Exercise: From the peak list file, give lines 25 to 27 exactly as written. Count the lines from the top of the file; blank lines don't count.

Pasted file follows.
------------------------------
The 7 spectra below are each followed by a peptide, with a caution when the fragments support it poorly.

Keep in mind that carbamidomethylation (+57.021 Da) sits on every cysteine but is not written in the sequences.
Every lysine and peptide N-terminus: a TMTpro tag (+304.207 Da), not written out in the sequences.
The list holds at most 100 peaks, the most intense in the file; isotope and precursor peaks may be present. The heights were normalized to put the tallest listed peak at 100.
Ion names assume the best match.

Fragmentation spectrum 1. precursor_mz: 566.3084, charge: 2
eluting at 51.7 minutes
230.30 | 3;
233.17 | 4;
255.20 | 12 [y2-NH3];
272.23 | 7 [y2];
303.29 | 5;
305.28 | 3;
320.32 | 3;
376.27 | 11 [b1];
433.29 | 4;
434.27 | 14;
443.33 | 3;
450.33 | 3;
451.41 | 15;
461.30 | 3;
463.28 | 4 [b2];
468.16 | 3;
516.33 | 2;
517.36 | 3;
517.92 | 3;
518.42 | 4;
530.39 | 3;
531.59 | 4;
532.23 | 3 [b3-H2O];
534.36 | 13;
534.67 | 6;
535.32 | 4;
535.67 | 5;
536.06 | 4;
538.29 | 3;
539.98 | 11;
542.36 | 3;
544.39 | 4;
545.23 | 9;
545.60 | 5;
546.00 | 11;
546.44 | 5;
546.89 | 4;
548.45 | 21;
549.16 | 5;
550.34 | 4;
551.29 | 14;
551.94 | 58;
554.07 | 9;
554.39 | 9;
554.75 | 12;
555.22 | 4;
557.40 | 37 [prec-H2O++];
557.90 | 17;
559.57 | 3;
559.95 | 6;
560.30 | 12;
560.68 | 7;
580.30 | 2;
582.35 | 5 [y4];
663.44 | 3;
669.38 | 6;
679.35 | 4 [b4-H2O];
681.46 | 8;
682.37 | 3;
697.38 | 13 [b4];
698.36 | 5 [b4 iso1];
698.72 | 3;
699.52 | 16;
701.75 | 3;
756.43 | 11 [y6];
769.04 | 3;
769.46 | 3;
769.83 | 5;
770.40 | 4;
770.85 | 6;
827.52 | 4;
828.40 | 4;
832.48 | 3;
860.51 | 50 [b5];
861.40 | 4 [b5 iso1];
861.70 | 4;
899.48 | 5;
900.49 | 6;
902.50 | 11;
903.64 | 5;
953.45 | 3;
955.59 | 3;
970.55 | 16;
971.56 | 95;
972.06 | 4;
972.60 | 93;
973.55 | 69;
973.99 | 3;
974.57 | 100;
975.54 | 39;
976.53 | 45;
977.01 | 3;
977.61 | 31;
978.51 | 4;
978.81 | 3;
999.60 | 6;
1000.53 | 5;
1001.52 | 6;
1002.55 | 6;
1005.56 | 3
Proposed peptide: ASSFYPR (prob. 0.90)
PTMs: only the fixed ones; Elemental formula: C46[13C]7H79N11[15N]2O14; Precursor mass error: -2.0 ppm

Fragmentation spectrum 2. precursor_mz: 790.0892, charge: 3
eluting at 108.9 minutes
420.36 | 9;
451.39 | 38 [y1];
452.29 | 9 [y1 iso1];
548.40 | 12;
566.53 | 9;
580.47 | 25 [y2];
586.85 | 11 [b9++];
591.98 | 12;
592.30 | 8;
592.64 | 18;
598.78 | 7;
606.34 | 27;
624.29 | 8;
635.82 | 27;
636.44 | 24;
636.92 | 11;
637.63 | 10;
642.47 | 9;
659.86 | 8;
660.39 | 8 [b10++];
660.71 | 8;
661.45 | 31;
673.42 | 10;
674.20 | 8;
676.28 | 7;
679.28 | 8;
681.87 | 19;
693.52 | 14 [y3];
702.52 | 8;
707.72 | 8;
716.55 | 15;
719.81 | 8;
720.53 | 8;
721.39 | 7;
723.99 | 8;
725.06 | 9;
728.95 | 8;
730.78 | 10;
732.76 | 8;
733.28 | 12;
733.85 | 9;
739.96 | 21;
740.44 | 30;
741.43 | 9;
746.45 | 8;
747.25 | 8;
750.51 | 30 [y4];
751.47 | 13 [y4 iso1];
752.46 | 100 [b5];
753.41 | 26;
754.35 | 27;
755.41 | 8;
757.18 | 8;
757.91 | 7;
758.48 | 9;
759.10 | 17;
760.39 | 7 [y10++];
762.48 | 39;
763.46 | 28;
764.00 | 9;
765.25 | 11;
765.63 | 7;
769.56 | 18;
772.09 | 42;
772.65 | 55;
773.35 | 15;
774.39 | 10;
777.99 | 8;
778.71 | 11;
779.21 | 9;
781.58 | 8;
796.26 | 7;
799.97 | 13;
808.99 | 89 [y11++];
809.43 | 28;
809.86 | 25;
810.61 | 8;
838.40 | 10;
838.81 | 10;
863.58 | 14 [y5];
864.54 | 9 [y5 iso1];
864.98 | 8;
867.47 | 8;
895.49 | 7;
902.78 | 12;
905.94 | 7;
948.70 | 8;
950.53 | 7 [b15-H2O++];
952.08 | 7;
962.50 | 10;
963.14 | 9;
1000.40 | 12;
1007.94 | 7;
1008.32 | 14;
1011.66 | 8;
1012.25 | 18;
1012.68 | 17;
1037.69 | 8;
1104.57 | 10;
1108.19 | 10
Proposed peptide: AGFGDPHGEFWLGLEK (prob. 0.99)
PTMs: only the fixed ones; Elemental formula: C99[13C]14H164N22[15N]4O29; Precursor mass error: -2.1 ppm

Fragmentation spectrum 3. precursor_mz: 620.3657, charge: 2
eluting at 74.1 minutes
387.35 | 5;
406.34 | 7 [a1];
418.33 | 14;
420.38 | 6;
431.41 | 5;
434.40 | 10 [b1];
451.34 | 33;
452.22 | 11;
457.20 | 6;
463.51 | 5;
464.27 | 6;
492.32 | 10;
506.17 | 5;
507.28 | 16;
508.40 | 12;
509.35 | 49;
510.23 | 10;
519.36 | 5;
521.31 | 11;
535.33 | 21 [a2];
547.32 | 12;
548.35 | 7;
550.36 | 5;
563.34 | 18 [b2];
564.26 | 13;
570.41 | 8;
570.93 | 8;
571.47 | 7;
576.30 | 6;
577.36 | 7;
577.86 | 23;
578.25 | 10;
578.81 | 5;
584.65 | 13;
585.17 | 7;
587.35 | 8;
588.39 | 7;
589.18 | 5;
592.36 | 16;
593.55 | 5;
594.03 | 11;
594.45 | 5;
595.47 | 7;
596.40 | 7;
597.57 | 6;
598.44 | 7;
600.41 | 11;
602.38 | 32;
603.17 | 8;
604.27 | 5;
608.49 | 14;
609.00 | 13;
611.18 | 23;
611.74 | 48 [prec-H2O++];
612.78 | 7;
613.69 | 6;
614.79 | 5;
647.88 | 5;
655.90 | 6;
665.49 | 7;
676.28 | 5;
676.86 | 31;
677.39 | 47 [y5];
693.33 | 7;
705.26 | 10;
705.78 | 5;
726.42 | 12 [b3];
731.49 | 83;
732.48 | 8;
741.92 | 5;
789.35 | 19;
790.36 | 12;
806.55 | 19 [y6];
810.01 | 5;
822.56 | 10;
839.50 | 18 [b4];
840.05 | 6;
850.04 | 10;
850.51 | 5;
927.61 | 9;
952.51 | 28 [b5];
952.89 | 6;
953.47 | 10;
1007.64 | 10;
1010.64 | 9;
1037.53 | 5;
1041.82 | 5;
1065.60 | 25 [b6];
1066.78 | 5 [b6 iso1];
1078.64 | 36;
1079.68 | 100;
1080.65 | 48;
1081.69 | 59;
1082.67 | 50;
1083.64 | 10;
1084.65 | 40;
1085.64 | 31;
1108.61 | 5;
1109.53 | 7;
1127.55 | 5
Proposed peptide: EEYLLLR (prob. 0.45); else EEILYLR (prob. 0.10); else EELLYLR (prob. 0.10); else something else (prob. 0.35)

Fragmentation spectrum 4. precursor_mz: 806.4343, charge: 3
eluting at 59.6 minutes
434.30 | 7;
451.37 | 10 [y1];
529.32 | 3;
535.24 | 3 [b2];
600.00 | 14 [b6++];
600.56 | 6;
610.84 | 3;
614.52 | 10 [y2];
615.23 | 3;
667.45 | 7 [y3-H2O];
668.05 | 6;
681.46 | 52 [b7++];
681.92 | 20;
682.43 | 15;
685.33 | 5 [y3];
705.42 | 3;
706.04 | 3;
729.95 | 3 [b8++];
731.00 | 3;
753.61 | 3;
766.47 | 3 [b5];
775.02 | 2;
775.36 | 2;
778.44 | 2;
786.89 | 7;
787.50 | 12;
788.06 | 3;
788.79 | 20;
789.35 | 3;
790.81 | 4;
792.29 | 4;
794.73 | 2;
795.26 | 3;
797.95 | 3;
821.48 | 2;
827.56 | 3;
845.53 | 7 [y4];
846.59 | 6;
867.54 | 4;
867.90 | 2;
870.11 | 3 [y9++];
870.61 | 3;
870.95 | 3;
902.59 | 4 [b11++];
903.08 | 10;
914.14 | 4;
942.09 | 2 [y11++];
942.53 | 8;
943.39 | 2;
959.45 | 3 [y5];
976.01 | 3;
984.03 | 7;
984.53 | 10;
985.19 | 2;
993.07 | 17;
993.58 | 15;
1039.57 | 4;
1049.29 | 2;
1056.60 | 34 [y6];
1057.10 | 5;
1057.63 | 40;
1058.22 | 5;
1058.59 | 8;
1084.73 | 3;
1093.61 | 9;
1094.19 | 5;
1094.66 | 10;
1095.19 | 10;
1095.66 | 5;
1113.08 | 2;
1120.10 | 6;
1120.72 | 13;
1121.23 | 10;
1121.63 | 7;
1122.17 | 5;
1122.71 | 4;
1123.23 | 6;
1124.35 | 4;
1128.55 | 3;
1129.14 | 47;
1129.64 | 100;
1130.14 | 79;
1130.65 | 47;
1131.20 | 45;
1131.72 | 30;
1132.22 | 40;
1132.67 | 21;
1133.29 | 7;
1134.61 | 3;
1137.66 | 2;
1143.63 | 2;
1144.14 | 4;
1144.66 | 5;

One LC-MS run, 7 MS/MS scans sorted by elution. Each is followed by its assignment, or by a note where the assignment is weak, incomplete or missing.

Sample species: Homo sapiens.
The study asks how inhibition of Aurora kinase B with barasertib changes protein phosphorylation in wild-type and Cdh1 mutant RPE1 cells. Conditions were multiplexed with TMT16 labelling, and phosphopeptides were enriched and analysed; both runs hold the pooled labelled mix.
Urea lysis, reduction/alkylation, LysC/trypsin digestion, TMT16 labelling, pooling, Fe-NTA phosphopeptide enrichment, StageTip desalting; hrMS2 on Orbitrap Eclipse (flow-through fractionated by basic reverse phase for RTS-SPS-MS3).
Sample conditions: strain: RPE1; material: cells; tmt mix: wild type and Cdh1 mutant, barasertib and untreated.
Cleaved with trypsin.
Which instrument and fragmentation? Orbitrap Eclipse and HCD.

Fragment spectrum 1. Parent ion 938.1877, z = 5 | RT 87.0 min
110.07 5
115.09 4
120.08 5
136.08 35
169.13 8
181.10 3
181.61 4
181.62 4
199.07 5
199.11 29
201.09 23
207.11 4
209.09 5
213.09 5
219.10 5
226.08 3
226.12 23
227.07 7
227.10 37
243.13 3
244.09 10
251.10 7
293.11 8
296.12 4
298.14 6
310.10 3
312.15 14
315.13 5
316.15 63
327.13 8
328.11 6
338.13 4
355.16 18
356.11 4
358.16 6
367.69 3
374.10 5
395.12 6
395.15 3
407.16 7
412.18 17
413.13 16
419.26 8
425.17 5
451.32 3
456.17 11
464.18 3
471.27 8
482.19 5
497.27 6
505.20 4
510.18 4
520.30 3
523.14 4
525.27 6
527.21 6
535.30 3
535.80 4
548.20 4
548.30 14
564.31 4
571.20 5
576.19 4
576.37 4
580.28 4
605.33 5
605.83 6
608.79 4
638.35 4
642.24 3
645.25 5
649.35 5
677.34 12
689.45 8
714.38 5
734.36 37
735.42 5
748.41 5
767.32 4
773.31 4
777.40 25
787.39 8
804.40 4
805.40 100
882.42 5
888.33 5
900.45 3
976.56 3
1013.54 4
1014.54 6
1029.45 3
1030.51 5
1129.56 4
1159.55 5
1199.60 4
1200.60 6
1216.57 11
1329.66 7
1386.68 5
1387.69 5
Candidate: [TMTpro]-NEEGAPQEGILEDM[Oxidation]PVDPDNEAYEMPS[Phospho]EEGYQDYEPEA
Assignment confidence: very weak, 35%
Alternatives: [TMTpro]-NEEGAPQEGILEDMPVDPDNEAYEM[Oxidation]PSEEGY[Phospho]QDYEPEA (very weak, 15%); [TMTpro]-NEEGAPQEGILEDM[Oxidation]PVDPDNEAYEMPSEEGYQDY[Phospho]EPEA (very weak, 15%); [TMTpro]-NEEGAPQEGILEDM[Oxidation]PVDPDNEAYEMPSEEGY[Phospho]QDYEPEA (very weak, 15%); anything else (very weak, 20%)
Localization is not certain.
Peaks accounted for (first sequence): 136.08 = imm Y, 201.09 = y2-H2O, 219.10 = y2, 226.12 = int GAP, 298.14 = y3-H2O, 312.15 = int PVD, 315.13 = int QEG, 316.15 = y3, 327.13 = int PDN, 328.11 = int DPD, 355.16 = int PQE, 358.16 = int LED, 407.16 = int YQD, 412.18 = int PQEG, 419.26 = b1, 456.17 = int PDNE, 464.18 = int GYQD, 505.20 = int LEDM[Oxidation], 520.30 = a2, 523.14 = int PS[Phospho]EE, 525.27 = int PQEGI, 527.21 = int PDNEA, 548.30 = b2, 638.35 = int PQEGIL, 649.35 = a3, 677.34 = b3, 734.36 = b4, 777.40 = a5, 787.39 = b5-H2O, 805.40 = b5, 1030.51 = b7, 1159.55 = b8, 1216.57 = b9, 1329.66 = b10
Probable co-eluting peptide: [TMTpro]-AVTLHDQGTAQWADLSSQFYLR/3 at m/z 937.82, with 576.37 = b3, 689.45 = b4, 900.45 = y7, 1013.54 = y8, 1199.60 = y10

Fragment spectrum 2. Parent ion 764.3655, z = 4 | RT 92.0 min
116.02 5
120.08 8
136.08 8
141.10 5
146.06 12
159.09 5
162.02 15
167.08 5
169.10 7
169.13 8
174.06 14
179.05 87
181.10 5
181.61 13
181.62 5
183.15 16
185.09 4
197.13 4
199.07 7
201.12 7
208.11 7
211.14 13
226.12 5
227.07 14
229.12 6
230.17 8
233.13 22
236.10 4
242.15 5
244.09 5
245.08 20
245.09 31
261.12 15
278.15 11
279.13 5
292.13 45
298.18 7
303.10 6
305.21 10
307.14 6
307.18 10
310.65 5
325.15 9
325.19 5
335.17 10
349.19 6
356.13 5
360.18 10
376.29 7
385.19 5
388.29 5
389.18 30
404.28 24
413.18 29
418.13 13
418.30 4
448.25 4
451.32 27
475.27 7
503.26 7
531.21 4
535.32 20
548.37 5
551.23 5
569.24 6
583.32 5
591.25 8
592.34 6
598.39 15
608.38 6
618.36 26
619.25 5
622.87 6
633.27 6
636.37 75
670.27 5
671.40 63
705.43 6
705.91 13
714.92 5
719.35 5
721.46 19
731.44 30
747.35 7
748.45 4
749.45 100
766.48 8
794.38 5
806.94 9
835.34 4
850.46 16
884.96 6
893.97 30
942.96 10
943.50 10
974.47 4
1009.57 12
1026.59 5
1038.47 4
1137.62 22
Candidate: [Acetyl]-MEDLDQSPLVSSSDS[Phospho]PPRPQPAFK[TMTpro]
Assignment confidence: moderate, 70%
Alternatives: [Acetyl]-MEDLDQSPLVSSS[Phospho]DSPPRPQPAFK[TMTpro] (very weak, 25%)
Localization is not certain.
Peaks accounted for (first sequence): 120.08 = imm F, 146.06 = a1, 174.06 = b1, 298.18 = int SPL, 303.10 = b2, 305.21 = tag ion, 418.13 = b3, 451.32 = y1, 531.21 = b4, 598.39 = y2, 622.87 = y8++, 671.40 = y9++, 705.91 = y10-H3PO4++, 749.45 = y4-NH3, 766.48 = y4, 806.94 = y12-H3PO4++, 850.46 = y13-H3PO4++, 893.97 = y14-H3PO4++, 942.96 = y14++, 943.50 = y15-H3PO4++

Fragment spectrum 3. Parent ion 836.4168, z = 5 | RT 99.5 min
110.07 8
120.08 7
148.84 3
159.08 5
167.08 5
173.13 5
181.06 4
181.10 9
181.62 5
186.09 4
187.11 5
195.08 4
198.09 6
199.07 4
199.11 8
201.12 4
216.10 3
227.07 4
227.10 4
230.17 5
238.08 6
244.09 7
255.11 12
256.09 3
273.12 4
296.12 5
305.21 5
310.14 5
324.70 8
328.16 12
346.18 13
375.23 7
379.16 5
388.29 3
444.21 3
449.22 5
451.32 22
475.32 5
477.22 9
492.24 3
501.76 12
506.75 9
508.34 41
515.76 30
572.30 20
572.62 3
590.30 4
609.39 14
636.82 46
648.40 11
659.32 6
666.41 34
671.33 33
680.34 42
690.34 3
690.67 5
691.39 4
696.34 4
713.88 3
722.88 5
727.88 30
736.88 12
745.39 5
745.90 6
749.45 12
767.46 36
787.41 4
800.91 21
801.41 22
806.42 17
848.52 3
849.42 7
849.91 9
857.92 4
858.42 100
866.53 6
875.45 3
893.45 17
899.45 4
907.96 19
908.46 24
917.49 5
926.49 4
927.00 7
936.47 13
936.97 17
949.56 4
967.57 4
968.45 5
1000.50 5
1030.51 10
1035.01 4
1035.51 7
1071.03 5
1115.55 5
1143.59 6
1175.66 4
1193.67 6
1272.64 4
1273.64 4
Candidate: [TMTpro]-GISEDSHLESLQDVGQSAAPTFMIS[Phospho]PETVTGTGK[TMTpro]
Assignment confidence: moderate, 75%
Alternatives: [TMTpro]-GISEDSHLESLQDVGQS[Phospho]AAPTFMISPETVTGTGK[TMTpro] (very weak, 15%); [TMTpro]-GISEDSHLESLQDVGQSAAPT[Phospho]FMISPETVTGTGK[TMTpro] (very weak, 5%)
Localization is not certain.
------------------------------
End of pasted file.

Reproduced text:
517.36 | 3;
517.92 | 3;
518.42 | 4;